"These students don't have the opportunity to do this on their own," says Thibeault. "While we don't expect them to become professional dancers, we do have a couple who could go very far with dance, and we are trying to get them scholarships to continue.
"More than anything, it gives the students something to be excited about — something they can own and be proud of," she continues. "You get results in dance. It takes a while to get things right, but once you do, you feel like you have really accomplished something."
Leaps and lunges
Initially, 30 students were recruited for the dance program, with an equal number of boys and girls participating. "But on the first day only eight boys showed up. When some found out they were going to learn ballet, they dropped out," says Guthrie.
Some students left the program because their families moved from the area. "This is a bit of a transient population, which moves often. In other cases, we lost kids because of behavioral problems in the classroom," says Guthrie.
Participating students have to maintain at least a 2.5 grade point average and have a school attendance record of at least 90 percent. Guthrie says students who began the program and stayed with it have shown unflagging dedication, while others were added to take the places of those who left.
The class is having an impact on the participants' well-being.
Thibeault notes that several of the students have lost weight as a result of the program; one girl, she says, lost nine pounds the first semester. Guthrie says that prior to the program, students had their height, weight and blood pressure taken. When those measurements were retaken in January, along with their body mass index, several showed significant improvement. Each student will be screened again at the end of the school year.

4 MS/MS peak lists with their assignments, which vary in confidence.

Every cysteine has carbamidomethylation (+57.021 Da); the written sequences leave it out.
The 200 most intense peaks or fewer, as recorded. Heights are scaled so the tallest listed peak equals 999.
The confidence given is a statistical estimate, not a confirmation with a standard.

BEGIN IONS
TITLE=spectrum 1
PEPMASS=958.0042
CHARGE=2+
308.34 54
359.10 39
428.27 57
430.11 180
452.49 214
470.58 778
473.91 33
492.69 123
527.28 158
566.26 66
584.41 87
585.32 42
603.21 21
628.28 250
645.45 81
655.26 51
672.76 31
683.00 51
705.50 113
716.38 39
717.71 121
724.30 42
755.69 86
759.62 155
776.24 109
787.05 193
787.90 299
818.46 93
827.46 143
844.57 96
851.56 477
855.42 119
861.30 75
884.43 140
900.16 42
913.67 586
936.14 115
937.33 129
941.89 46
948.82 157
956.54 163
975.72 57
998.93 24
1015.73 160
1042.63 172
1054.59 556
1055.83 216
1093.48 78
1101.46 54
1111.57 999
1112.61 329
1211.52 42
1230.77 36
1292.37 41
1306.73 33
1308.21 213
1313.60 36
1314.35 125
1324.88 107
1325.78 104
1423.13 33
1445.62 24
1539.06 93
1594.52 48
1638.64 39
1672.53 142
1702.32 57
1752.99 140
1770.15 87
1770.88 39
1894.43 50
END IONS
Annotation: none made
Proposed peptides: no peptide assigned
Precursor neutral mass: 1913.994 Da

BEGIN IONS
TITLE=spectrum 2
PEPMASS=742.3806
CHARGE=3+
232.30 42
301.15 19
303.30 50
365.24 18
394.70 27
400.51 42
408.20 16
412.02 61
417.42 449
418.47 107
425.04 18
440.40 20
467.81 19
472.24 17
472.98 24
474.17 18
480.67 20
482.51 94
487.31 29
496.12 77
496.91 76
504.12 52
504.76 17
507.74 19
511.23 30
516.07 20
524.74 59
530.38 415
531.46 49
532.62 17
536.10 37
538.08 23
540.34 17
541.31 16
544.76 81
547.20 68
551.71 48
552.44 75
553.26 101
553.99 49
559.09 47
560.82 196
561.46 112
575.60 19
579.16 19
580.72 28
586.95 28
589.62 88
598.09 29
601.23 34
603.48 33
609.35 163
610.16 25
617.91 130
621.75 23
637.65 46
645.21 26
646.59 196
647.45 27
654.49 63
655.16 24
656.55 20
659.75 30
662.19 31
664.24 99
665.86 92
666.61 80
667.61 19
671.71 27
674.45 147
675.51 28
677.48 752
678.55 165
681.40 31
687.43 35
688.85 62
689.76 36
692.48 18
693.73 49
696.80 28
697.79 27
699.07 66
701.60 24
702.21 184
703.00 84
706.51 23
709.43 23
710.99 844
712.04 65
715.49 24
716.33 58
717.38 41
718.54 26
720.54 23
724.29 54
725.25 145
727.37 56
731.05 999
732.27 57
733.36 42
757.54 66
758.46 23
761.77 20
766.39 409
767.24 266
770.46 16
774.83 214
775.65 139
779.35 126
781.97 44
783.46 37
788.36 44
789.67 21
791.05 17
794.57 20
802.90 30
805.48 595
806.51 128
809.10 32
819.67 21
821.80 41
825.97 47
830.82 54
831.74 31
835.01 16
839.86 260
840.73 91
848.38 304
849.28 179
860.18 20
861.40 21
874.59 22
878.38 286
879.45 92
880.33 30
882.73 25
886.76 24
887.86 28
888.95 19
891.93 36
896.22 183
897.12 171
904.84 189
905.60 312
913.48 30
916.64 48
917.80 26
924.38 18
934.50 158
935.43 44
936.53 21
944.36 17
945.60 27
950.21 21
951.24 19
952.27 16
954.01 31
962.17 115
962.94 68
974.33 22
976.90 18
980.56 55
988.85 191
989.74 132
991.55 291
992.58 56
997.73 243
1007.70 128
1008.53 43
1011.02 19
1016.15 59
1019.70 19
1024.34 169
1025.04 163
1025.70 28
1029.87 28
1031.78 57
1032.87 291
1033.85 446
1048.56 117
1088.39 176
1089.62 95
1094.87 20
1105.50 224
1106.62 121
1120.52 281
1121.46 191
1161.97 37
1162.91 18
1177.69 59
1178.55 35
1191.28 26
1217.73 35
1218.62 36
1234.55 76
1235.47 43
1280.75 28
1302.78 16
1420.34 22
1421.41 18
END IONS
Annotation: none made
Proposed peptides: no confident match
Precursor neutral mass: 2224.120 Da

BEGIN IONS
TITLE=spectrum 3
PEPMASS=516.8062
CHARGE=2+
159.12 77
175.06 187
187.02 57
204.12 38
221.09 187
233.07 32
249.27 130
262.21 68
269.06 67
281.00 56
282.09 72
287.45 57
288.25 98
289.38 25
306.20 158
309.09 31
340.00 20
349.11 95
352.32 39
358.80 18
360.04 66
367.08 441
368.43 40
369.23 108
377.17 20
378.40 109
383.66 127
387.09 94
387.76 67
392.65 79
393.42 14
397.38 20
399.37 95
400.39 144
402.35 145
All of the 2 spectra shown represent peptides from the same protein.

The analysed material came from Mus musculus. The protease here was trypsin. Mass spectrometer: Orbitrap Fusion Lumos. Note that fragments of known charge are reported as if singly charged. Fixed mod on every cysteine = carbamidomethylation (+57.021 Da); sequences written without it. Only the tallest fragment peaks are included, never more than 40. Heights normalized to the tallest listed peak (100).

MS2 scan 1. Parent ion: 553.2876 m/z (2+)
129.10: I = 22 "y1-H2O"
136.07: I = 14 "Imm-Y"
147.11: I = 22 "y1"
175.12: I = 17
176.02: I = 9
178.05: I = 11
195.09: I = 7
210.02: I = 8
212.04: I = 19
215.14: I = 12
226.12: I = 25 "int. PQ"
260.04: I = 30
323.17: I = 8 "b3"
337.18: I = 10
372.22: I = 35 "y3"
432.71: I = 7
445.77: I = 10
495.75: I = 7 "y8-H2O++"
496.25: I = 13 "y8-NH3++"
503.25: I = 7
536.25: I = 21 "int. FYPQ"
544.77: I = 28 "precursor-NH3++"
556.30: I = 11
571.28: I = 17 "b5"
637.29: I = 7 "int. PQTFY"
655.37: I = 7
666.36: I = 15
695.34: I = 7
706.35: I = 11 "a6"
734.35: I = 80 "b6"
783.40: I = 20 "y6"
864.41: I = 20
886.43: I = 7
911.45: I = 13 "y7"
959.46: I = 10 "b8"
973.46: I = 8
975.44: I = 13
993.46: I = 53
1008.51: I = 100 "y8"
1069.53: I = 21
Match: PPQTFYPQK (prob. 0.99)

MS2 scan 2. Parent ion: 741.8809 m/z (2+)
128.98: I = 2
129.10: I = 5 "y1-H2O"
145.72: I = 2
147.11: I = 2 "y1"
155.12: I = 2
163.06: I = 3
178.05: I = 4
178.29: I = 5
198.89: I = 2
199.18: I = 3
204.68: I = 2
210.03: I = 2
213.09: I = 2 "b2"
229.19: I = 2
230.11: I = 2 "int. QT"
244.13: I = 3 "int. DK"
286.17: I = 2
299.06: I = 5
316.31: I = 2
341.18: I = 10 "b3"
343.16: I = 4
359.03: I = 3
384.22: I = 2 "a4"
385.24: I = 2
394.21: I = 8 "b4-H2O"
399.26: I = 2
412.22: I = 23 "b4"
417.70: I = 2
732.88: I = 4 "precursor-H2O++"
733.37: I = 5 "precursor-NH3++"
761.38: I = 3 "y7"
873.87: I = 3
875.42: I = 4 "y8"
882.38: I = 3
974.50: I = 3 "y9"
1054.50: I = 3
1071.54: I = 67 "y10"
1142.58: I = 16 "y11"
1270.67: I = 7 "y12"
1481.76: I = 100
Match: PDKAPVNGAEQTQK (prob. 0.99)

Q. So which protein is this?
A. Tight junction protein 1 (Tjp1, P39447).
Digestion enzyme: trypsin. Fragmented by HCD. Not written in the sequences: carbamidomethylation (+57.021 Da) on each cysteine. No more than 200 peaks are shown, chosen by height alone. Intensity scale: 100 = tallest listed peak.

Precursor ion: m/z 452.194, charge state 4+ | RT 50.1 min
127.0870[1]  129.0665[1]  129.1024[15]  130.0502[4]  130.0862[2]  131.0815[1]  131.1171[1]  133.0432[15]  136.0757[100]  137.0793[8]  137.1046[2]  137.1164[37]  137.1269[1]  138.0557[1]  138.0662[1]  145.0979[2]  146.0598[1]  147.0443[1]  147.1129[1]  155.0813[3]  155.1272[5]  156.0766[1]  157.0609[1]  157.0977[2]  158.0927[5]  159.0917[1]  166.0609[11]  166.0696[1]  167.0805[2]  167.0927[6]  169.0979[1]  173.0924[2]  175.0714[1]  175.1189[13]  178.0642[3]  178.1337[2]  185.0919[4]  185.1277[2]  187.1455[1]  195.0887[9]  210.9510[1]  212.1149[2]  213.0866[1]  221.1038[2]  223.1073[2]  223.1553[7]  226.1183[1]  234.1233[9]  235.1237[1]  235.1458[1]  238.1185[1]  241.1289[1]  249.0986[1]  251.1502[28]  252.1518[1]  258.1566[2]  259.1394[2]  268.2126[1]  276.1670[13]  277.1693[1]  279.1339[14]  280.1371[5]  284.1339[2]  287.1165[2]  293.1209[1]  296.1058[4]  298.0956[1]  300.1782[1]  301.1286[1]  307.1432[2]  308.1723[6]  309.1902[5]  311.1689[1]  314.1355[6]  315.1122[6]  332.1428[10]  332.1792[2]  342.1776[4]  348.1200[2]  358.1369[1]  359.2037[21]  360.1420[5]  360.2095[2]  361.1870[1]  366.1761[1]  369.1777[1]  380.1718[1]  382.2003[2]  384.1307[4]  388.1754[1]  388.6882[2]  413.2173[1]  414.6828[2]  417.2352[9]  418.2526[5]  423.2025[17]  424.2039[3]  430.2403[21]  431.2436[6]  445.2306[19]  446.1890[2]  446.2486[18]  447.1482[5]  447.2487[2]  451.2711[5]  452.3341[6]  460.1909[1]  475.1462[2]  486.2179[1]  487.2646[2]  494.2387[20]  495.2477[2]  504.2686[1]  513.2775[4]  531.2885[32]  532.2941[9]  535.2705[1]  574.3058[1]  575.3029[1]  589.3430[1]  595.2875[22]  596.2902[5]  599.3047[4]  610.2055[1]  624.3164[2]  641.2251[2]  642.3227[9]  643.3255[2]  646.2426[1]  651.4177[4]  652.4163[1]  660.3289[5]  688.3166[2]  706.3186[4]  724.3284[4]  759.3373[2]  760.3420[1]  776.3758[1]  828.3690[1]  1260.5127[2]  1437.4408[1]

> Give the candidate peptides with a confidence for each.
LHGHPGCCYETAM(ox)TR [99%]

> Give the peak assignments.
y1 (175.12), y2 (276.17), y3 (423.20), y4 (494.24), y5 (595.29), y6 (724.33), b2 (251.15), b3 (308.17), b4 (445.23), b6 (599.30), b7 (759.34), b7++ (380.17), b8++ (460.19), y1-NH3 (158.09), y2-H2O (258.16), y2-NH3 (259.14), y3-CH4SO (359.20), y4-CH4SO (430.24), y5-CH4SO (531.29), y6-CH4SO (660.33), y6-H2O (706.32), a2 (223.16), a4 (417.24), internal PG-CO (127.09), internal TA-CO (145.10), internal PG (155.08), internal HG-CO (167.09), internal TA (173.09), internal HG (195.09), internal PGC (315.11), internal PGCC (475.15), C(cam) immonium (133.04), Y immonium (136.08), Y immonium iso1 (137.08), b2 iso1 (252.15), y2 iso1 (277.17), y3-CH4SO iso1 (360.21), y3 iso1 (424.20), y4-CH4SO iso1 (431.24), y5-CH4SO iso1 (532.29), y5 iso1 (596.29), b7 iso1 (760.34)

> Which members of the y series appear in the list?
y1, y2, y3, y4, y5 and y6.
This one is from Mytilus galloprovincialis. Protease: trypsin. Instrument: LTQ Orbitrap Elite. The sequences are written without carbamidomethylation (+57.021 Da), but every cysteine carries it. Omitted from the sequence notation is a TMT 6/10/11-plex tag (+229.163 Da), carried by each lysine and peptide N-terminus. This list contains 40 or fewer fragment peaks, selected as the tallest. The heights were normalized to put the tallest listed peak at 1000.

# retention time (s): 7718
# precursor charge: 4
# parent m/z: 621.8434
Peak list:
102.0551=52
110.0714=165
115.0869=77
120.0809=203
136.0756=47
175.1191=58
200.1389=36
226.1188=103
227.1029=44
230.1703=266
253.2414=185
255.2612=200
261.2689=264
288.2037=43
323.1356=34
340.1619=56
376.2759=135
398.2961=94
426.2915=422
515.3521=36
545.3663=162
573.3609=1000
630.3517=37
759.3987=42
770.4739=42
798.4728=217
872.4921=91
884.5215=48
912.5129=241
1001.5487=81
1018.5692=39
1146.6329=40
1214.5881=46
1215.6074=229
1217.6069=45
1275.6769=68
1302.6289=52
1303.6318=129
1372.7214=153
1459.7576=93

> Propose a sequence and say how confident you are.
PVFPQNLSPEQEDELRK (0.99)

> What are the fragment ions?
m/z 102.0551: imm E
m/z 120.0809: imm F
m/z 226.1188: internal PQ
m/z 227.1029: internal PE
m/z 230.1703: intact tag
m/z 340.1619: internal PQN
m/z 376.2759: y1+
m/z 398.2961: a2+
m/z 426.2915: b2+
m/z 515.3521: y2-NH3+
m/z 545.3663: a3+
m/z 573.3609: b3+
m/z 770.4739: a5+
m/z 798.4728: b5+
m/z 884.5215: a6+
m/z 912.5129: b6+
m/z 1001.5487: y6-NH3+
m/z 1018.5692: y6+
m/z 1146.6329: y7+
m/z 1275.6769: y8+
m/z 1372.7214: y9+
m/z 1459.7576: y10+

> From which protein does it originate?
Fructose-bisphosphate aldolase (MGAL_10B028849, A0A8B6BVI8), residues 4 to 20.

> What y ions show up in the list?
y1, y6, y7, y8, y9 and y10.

A component of the program promotes healthy eating choices, and nutritional snacks are handed out before each class. "I'm always reminding them to drink a lot of water and get rest so their bodies can perform more efficiently," Thibeault says. "I think they hear these messages because they're tied to dance, which is something they are committed to."
Noonan at St. Vincent explains the dance program is part of a larger relationship between Forest Heights and the hospital, which is located roughly five blocks away from the school.
"We also mentor students on a one-to-one basis during the school year and help support a program called Project OK, where Little Rock police officers interact with students in a positive manner. They provide a role model to help keep these students on the right track," he explains.
"St. Vincent believes in promoting the health of its community. Through the dance program, we hope to plant seeds in the hearts and minds of these students that make them realize the health benefits of physical exercise throughout the course of their lives."
St. Vincent's dance documentary
View "Dancing Our Way to a Healthy Future," St. Vincent's video about the middle school dance program.
Copyright © 2011 by the Catholic Health Association
of the United States
For reprint permission, contact Betty Crosby
or call (314) 253-3477.